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CD REVIEW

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Johannes BRAHMS (1833-1897)
Symphony No.1 in C minor Op.68 (1876) [43:07]
Henri VIEUXTEMPS (1820-1881)

Violin Concerto No.5 in A minor Op.37 (1859) [18:33]
Lola Bobesco (violin)
Cologne Radio Symphony Orchestra (WDR Symphony)/Karl Böhm
rec. live 5 April 1963, Funkhaus, Cologne
AUDITE 95.592 [61:52]


Böhm in performances of the Brahms with which he was strongly associated and the Vieuxtemps with which he would have had, at best, only a fleeting acquaintance.


Audite’s Cologne Broadcasts series has at its focus here Karl Böhm in performances given at the Funkhaus in April 1963. He conducted the Cologne Radio Symphony Orchestra, now better known as the WDR Symphony, in one work with which he was strongly associated – the Brahms – and in another with which he would have had, at best, only a fleeting acquaintance.

So let’s start with the Vieuxtemps A minor concerto where he partners the Romanian violinist Lola Bobesco (1920-2003). Bobesco was best heard live when she brought a genuine intensity to her playing that even the best of her relatively small commercial performances could not quite reach. She left behind no studio recording of the Vieuxtemps which makes this survival all the more valuable to admirers. The sound can be a little congested and Böhm doesn’t do all he could to clarify orchestral textures. One imagines him content with an all-purpose heavyweight sonority – and this he duly gets, one that lacks Mackerras’s finesse for Zukerman and Sargent’s for Heifetz (both recordings, 1947 and 1961). Some of Bobesco’s passagework sounds a touch smeary under pressure but this is a live performance after all and compensation comes from her powerful commitment. In the final resort whilst Bobesco may lack the studio perfection of such as Perlman, Zukerman, Grumiaux or Menuhin (with Fistoulari) she digs deeply into the string and makes something valuable of the first movement cadenza. In a work that’s barely eighteen minutes long there’s not much time to stake one’s claim but she assuredly does; and a rougher hewn one than all the players already noted. She plays the central movement with great lyric and tonal generosity – with more allure than the more aristocratic Zukerman for example – and is suitably dashing in the sliver of a finale.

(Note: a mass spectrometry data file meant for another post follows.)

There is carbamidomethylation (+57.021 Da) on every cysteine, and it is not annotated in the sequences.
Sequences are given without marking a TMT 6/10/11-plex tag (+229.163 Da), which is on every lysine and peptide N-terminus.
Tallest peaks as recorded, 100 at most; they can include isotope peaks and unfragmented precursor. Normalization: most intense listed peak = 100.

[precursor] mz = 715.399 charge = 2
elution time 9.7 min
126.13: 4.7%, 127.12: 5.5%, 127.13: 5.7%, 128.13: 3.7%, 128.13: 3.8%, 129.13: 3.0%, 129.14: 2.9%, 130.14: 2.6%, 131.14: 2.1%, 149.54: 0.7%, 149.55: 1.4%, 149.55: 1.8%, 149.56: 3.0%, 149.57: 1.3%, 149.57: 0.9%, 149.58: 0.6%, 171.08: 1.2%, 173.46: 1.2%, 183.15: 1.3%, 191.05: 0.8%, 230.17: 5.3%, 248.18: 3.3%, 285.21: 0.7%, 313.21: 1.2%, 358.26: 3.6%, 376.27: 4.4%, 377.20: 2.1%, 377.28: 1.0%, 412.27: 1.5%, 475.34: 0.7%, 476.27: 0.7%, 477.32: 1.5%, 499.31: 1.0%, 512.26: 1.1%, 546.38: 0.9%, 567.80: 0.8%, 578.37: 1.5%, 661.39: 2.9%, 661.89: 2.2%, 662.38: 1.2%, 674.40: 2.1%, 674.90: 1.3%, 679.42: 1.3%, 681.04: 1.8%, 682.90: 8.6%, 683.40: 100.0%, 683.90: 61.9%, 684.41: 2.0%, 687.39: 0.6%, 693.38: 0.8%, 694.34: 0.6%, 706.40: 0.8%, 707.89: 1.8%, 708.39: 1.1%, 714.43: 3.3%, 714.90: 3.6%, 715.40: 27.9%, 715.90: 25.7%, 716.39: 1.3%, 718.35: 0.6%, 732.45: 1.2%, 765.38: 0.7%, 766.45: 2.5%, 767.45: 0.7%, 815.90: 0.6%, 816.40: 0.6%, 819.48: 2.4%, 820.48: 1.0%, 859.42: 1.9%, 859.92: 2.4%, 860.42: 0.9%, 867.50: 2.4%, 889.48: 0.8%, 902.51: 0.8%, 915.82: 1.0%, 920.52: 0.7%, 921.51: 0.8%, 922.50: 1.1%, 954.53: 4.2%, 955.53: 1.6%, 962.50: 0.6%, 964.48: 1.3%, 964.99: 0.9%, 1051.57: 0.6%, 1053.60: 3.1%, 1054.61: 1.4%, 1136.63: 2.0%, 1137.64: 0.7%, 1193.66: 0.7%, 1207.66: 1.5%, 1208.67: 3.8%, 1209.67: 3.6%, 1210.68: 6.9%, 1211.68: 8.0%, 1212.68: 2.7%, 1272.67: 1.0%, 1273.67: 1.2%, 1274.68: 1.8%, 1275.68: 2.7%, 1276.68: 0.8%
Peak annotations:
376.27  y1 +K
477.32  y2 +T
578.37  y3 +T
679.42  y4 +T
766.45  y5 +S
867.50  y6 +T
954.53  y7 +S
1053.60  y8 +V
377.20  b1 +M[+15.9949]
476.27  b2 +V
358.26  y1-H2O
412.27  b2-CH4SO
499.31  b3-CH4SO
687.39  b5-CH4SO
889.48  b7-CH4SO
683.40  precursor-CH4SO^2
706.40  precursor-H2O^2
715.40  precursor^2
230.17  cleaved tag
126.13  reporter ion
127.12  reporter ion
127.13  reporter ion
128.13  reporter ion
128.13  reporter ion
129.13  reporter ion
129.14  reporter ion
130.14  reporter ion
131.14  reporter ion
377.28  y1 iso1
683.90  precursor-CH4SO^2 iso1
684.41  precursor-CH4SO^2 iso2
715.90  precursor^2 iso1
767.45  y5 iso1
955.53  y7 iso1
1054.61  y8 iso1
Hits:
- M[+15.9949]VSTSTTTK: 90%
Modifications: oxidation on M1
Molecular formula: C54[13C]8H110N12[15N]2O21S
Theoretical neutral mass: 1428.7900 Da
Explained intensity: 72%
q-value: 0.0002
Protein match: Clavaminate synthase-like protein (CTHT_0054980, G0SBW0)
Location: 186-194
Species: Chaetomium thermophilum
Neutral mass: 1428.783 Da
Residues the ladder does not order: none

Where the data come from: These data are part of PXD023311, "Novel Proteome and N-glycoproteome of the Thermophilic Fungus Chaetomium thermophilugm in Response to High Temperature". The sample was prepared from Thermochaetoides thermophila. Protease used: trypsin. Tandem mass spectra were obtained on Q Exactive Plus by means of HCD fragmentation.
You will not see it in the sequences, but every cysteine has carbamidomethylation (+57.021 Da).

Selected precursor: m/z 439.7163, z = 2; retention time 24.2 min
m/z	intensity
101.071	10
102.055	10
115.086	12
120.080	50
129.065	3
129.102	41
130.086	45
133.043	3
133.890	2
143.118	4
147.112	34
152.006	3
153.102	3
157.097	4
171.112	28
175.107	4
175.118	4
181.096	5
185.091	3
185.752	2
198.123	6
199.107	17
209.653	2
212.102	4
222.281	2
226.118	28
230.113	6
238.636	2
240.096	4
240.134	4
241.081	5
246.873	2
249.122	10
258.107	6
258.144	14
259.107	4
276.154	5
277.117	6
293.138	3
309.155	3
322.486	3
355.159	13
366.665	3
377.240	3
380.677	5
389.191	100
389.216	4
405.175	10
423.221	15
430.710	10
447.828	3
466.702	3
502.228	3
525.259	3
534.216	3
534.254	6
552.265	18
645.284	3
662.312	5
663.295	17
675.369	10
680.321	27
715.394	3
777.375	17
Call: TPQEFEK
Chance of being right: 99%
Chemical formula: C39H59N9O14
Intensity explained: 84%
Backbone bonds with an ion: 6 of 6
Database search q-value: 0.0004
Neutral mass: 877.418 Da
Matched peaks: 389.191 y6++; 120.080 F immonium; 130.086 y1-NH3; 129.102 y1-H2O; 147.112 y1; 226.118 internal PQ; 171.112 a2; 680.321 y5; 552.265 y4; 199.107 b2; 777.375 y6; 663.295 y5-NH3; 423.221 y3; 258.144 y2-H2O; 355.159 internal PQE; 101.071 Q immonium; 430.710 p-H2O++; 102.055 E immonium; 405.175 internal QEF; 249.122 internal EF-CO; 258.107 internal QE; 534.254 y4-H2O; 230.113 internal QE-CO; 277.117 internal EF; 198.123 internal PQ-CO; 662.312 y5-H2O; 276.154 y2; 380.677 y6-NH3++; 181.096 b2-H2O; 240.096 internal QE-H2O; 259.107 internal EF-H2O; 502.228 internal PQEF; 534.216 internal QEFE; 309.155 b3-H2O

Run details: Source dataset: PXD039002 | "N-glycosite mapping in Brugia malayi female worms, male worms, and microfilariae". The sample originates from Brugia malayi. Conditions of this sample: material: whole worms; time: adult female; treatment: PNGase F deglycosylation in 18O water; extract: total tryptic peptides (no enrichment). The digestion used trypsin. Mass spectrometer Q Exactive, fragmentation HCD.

There’s not as much to be said about the Brahms. If you know Böhm’s 1975 Berlin Philharmonic DG studio recording, or the contemporaneous Vienna traversal, then you will know what to expect. Maybe he relaxes just a fraction more in the Cologne opening movement but otherwise both tempi and more importantly tempo relationships are consistent. The BPO performance however is both better recorded and better played and various other performances – from Berlin in 1959 and the on-tour Vienna Philharmonic Tokyo reading - probably have as many claims on the collector as this one. Furthermore Audite blots its copybook by muddled banding. Band three includes the Scherzo and the Adagio opening of the finale, leaving band four to take over at the Piu Andante Allegretto of the finale. Bizarre!

The constituency for this will be mixed. Bobesco admirers have a new discographical entrant but it’s conjoined with what will be for them an expendable Brahms symphony. Admirers of the conductor will find the performance of the symphony "straight down the middle" but will have an unexpected though not always insightfully conducted concerto adjunct to their discographies.

Jonathan Woolf

 




 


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